I remember hearing the term, "melting pot" used to describe America. That was back in the '60s.
The idea was that America takes all sorts of disparate human parts from Europe, Africa, and Asia, and melts them down into an ingot called an American. All traces of your old self were to disappear as you took on the new identity.
That was the theory. Of course, America was "whiter" back then.
Now, depending on who you listen to America either soon will, or already has passed the point where European Americans are the majority.
And there are other significant changes. We no longer pretend that one loses their ethnic identiity in becoming an American. Whether that is healthy or not, I don't know, but it feels more realistic in any case. Pretending is not usually a good thing.
At the same time, look at our sports teams: in the Stanley Cup we have the Boston Bruins with a Finn in goal, Slovak-Ukrainian-German and Canadian defensemen, on offense a Serb, a Czech and some more Canadians. Over at Fenway park it is even more pronounced with Japanese, Domincans, other Latinos, African-Americans, the only Navajo ever to play in the majors (Jacoby Ellsbury), and even a sprinkling of Euro-Americans on the 25 man roster. In a sense, it feels very melting pottish. They may not all be Americans, but it is a case of many ethnicities coming together, working together in an almost 1960's U.N. kind of ideal.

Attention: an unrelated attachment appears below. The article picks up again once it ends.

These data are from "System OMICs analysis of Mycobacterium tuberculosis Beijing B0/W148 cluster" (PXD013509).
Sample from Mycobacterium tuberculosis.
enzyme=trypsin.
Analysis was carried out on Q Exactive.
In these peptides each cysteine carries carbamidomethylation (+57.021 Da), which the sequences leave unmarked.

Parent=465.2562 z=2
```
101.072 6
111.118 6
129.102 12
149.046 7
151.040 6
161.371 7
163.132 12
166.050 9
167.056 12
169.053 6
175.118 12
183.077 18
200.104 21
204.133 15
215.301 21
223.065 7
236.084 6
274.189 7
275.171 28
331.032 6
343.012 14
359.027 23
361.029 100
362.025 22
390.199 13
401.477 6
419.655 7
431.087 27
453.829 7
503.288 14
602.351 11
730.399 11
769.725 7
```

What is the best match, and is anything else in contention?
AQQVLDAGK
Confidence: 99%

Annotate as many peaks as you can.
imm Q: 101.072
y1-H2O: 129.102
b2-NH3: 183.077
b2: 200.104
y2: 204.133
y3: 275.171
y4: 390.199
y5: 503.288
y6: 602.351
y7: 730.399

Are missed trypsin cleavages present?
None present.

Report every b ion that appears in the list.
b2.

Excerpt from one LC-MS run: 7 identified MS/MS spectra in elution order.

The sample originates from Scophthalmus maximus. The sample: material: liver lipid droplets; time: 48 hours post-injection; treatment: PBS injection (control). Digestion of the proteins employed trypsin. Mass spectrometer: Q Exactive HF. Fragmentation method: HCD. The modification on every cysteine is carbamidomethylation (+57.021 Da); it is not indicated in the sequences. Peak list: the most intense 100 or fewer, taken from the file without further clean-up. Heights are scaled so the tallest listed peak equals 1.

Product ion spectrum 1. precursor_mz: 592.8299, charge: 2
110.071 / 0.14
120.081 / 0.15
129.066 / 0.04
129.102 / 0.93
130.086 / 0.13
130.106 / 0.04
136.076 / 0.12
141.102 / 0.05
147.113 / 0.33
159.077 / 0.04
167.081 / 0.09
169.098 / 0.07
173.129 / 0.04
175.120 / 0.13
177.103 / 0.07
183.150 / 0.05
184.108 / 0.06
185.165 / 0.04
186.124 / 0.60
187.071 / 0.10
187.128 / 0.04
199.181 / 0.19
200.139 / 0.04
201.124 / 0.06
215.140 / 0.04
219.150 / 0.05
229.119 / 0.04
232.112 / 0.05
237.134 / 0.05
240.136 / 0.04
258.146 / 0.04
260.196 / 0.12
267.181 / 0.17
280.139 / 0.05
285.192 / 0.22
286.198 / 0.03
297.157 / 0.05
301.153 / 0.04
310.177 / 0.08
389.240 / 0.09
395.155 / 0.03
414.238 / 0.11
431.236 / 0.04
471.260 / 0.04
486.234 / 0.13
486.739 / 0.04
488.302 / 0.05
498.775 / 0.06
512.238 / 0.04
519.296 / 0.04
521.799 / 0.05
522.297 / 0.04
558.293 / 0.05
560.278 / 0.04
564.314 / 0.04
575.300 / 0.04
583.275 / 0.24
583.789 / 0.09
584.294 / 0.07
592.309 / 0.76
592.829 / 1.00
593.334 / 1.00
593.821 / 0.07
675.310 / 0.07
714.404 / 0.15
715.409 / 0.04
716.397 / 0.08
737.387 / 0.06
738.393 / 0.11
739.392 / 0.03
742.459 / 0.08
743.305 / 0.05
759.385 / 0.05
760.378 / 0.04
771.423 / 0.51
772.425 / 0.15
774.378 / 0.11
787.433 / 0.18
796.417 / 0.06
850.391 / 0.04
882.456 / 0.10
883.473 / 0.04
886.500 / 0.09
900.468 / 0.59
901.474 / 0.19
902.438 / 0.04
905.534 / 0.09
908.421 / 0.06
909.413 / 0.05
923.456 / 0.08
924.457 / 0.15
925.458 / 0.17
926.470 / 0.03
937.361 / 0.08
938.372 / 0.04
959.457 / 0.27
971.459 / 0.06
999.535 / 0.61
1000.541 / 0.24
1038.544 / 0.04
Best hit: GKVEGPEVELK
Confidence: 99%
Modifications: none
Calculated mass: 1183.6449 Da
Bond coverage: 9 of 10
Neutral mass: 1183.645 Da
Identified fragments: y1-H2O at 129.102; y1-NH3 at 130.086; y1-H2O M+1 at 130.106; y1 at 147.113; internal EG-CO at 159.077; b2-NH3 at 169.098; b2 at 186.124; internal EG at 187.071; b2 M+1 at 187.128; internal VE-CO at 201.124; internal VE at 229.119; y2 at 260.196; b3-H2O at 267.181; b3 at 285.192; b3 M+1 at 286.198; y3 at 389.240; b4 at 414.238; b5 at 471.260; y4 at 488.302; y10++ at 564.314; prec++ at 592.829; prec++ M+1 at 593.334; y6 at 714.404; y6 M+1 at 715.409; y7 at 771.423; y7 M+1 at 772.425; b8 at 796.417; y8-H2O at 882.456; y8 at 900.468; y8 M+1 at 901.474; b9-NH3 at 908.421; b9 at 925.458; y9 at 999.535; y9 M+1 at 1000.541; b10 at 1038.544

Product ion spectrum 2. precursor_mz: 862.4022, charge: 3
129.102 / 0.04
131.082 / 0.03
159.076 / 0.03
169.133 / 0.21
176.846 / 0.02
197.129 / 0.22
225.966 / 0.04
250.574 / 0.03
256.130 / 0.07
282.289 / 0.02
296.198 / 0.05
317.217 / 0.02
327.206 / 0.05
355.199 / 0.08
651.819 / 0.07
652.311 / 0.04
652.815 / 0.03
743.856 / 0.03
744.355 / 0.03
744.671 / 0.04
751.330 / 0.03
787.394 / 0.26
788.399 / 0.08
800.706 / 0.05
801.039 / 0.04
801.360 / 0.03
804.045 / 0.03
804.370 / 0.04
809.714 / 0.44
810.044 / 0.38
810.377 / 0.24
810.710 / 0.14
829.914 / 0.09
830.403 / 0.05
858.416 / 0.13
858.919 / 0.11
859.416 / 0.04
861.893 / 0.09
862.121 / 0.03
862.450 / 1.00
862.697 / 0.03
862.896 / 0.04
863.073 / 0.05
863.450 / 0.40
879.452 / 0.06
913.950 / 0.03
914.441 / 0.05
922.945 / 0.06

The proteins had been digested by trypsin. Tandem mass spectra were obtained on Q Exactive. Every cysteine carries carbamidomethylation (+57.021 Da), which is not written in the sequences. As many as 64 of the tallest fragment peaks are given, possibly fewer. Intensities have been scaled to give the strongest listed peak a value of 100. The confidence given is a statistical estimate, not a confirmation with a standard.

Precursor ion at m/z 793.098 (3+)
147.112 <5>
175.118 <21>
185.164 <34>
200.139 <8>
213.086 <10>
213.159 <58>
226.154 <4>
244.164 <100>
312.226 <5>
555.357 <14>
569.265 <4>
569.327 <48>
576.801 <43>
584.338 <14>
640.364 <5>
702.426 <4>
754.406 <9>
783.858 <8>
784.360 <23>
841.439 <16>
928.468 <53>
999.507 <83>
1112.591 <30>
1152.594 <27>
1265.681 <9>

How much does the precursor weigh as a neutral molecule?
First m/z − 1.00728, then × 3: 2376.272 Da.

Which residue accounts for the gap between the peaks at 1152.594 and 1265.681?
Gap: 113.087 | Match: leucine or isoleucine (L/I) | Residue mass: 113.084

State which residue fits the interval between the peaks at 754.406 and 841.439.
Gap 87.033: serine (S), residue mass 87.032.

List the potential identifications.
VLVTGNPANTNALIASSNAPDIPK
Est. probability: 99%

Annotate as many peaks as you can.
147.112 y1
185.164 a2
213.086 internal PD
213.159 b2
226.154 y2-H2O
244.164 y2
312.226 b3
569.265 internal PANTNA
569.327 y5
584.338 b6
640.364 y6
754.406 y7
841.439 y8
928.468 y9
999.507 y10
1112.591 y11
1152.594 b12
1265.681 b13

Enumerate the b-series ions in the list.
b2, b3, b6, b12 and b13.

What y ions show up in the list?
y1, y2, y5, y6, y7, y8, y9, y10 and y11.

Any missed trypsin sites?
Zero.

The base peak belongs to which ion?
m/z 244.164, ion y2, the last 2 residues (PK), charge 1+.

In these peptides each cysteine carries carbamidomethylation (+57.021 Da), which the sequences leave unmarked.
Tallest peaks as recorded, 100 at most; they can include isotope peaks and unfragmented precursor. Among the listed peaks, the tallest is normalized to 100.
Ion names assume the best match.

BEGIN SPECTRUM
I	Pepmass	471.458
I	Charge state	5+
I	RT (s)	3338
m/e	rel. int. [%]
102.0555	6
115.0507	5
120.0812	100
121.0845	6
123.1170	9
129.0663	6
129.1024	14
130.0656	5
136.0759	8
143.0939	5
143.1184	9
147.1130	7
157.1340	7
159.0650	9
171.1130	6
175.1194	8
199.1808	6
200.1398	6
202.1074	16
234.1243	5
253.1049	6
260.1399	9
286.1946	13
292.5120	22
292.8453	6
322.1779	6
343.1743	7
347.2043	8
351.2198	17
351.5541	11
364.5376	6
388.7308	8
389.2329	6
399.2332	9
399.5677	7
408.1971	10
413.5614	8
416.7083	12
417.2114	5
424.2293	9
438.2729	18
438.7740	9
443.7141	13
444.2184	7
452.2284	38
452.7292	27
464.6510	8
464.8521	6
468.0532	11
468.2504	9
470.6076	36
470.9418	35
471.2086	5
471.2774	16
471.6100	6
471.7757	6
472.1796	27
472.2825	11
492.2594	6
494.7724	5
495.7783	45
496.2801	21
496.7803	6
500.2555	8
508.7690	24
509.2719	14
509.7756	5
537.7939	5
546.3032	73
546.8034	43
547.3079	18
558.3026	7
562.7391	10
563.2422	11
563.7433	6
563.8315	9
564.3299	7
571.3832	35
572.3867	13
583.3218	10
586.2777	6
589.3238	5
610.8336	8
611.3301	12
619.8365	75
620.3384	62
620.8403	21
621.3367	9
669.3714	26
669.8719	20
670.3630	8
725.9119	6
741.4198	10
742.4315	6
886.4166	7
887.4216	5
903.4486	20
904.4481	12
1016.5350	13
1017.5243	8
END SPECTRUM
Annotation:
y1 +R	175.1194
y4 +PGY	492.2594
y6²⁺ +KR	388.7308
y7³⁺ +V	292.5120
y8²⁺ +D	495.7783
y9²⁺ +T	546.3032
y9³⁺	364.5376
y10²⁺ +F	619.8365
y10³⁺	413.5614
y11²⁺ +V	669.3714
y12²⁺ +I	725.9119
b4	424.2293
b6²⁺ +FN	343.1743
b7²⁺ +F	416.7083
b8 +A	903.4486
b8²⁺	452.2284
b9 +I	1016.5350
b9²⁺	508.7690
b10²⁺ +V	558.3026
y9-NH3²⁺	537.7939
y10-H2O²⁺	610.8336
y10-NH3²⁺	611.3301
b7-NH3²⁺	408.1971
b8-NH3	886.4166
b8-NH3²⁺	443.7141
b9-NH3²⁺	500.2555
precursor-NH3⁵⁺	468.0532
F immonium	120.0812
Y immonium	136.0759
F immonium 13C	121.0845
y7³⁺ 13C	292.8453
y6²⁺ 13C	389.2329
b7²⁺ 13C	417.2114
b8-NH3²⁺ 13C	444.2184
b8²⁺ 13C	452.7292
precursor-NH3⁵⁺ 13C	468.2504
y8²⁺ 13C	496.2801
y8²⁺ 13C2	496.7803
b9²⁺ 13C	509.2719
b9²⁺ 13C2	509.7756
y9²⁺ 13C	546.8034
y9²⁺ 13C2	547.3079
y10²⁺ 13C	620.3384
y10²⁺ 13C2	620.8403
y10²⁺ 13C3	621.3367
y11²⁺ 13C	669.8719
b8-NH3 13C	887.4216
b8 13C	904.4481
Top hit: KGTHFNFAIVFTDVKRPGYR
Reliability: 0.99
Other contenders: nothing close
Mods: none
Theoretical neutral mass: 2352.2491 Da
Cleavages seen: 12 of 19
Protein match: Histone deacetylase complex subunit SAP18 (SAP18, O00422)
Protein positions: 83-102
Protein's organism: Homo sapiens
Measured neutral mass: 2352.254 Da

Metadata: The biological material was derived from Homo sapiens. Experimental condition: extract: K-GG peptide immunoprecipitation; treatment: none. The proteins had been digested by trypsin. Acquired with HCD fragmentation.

Last week I tuned into the Daily Show to catch the "real" news and there's British comedian/actor John Oliver filling in for Jon Stewart and hosting the editor of Time magazine - Indian born Fareed Zakaria. It was a truly international conversation with humor coming from Oliver "apologizing" to Zakaria for 19th century British Imperial attitudes and deeds and "bad map drawing" (the partitiion of India/Pakistan). It was a briliiant conversation and I felt like an old fart from a dim past where only white guys talked to white guys on the news about what strange people were doing to each other in far off lands. But now here's the "strange people" on TV neither looking nor sounding strange. And best of all, it matters that these two are not white Americans mainly in how it influences their ability to speak about important issues with first hand knowledge and with grace and humor.
I think this is a good thing.